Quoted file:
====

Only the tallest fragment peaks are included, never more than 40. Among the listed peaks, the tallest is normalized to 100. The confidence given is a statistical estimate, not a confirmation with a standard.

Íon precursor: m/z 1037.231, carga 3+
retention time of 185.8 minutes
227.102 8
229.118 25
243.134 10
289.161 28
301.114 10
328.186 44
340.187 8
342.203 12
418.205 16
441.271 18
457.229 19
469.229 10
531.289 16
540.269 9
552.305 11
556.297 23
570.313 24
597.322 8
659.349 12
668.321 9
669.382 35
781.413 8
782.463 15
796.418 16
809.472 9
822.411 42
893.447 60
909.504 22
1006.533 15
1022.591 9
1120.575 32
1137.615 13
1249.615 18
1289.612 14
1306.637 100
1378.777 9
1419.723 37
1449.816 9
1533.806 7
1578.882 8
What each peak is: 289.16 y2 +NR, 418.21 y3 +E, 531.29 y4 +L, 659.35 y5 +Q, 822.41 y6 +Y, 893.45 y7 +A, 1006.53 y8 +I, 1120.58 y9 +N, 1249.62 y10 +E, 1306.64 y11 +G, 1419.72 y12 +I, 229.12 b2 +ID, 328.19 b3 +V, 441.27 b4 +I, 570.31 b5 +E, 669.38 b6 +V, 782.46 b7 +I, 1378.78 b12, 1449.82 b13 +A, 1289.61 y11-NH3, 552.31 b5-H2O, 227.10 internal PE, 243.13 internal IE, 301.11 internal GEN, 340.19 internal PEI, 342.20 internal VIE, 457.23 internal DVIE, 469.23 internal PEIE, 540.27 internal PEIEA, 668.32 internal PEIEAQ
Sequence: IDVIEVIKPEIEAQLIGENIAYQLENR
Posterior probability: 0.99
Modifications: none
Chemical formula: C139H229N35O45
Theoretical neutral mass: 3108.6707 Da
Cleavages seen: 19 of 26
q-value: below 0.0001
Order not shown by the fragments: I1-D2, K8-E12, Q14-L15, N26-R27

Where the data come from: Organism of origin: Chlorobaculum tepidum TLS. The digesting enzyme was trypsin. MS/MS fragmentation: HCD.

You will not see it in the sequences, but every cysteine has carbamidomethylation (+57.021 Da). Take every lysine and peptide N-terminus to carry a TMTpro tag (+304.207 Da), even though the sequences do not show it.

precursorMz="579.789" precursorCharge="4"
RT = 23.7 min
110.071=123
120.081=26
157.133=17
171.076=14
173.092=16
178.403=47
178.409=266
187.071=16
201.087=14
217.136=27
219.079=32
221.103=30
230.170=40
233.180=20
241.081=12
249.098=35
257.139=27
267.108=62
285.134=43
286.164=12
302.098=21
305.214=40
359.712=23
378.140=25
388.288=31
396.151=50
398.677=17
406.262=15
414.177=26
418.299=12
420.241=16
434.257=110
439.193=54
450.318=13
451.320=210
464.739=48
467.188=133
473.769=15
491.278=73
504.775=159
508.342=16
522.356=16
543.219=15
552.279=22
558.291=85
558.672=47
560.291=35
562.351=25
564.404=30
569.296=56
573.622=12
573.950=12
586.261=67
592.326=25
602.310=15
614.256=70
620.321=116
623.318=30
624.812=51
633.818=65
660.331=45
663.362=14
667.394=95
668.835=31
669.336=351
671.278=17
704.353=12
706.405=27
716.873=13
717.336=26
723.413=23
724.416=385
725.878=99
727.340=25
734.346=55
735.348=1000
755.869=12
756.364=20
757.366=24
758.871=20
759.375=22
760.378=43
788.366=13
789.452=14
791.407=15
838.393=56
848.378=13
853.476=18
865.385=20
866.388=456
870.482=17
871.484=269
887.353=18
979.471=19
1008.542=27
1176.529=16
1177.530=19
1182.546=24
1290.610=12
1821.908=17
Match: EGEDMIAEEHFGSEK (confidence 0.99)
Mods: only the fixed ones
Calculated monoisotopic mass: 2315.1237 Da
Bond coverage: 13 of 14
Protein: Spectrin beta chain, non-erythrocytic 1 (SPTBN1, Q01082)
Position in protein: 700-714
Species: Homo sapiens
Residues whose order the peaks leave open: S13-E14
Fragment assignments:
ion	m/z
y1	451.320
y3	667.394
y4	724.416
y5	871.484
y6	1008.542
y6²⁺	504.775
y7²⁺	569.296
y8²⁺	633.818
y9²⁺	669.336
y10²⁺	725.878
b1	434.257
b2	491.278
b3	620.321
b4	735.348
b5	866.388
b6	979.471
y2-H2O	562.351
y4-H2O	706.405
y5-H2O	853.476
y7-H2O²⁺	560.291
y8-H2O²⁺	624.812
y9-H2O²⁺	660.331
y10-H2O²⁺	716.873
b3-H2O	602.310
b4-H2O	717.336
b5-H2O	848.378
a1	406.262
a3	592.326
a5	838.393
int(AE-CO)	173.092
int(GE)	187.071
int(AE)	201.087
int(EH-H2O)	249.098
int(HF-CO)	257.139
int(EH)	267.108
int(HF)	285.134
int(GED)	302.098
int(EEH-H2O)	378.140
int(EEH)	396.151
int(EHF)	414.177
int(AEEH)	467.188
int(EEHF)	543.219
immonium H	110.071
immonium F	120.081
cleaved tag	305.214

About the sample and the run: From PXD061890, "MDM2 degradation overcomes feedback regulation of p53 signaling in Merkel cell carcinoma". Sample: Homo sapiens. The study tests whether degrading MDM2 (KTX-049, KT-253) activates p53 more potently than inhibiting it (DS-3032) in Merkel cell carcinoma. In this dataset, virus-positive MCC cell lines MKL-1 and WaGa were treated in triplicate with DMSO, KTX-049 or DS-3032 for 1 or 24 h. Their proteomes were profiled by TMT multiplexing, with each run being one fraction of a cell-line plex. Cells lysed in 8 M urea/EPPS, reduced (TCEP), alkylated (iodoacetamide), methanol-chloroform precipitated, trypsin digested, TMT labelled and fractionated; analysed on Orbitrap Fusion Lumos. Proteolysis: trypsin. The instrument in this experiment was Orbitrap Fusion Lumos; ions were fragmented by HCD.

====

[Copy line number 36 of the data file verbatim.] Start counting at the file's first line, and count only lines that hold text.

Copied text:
1249.615 18